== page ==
The Department's efforts to analyze the impact of the 1998 price decline on the smaller producers was complicated by the commenters' failure to provide specific economic and technical information. Various commenters argued strongly for the U.S. Government to provide financial incentives to smaller producers, but no company or trade association submitted economic and financial data regarding levels of profitability and tax burden under various oil price scenarios. Nevertheless, the 1998 through early 1999 price drop, although temporary, did have a severe impact on marginal oil and gas wells and raised concerns about the ability of the United States to stabilize domestic oil production and to achieve its natural gas expansion goals. Since the November 1997 price collapse, 136,000 oil wells are believed to have been shut-in (non-producing), representing about 24 percent of all producing oil wells. In addition, 57,000 gas wells are believed to have been shut-in, about 19 percent of all gas wells. This data is based on anecdotal information provided by industry (Independent Petroleum Association of America). Note: About 20 percent of the U.S. gas supply (“associated gas”) is associated with oil production and is therefore also impacted by low oil prices.
6. Oil Import Dependence
The Department found that net U.S. imports have grown from 8.1 MMB/D in 1994 to 9.7 MMB/D in 1998 and currently account for 51 percent of domestic consumption compared to 45 percent in 1994. Imports from Persian Gulf countries, which increased from 1.7 MMB/D in 1994 to 2.1 MMB/D in 1998, currently account for 22 percent of all U.S. petroleum imports. The majority of U.S. imports, over 50 percent, are sourced from reliable Western Hemispheric countries such as Canada, Mexico, and Venezuela.
The Department found that the energy provisions of the recent trade agreements between the United States and Canada have enhanced U.S. energy security. Specifically, Article 605 of the North American Free Trade Agreement (NAFTA) provides a number of reciprocal benefits that provide for energy security in the event of a supply interruption. These mutual benefits include: (1) Each country will not impose restrictions on the delivery of energy and basic petrochemical supplies during a supply interruption; (2) any shortfall in supply will be shared equally among U.S. and Canadian markets based on historical percentages; (3) each party will not impose higher export prices than those charged domestically; and (4) there will not be a disruption of the prevailing proportion of energy goods supplied, such as, for example, between crude oil and refined products and among different categories of crude oil and refined products. This unprecedented energy cooperation provides significant security benefits for both nations, and clearly demonstrates that the United States and Canada are developing an integrated and secure North American energy market.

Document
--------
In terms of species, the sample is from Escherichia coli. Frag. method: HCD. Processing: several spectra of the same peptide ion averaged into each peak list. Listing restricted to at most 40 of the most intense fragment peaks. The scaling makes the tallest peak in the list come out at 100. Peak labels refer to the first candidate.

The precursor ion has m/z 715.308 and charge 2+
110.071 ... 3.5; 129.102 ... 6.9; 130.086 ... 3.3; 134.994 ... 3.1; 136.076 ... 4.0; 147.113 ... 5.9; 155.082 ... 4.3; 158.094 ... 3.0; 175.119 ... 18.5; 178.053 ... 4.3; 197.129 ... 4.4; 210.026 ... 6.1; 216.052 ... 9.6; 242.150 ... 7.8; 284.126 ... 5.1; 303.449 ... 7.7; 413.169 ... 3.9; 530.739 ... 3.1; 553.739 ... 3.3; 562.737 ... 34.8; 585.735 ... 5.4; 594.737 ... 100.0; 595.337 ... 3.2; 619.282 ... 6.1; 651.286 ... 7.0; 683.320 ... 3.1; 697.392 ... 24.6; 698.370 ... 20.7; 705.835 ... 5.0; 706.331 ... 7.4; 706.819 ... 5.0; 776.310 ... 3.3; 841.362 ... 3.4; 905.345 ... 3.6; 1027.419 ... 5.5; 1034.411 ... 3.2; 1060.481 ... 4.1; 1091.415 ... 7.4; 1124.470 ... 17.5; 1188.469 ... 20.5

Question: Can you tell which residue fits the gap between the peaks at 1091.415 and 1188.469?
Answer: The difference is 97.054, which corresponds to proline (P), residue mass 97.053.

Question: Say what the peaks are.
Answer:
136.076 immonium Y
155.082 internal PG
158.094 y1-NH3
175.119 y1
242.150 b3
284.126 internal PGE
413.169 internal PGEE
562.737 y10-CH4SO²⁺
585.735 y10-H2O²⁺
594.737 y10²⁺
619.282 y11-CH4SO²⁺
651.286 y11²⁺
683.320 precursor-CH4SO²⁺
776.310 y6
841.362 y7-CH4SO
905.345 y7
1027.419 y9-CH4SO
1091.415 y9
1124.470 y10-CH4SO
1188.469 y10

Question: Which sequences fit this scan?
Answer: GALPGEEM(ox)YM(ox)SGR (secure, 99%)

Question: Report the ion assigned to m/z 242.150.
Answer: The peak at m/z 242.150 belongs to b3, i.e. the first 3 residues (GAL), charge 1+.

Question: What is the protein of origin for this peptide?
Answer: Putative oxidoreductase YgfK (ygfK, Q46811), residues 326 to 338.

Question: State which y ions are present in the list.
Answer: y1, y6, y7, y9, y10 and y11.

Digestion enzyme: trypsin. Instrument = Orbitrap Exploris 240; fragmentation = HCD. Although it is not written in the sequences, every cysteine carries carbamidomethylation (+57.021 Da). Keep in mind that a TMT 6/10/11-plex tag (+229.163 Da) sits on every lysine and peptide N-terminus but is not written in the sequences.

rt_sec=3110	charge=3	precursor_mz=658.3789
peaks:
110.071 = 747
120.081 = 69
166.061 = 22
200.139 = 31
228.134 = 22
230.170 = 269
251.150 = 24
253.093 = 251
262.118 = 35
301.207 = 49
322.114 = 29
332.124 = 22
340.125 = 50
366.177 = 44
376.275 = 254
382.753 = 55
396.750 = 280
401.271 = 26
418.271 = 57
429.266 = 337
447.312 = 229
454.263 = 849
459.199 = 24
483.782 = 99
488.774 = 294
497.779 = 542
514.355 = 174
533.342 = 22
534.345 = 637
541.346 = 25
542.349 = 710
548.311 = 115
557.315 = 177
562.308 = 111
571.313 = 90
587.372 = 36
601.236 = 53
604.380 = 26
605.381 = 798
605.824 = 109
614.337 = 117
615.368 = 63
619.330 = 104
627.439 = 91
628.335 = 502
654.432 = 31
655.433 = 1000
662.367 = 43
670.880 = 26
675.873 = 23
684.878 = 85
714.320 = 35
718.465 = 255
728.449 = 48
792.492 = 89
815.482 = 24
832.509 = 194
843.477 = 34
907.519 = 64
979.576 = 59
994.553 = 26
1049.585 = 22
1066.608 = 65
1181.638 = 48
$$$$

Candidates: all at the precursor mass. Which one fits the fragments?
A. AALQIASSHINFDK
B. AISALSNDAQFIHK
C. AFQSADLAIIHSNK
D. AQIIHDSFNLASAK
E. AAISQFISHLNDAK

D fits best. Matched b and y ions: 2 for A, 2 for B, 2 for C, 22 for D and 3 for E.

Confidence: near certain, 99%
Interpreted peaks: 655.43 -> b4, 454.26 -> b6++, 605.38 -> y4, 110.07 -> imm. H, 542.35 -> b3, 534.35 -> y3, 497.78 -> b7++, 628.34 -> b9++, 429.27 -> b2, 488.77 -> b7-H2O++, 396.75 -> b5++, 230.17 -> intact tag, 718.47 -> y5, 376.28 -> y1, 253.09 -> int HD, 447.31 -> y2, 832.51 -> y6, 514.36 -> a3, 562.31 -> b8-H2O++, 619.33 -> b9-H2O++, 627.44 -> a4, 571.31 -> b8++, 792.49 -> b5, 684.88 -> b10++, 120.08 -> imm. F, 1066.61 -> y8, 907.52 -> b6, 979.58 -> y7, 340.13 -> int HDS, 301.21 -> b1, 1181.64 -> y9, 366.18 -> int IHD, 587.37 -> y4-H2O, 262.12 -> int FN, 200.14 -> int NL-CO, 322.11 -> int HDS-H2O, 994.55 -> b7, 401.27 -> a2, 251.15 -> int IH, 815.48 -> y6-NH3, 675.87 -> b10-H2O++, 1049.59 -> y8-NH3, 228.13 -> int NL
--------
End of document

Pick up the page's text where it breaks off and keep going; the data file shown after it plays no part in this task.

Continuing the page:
U.S. demand for imported oil is expected to continue growing because of declining production by high cost small producers, who account for the largest share of lower 48 states oil production, and continued economic growth. The Energy Information Administration of the U.S. Department of Energy (EIA/DOE) projects that, based on current forcasts, net imports should increase to 12.2 MMB/D by 2005 and account for approximately 58 percent of domestic consumption.
To the extent that the United States and other countries import more oil in the future, EIA/DOE projects that they will turn increasingly to OPEC countries located in the Persian Gulf which have the largest amount of known low cost reserves and excess production capacity. The OPEC producers in the Persian Gulf region, representing 42 percent of world crude oil exports in 1994, will account for approximately 49 percent by 2010.
7. Vulnerability to a Supply Disruption
The Department found that unresolved socio-political and economic issues in some Persian Gulf countries increase the probability of future supply disruptions in the Persian Gulf region. However, the Persian Gulf's largest producer, Saudi Arabia, has pursued oil policies, including diversification of export routes and maintenance of considerable excess production capacity, that serve to mitigate some of these risks. Disruptions are possible in other regions, but the risks to the United States and other importing countries are comparatively less severe given the magnitude of Persian Gulf production and because oil production facilities elsewhere are not as concentrated as they are in the Persian Gulf.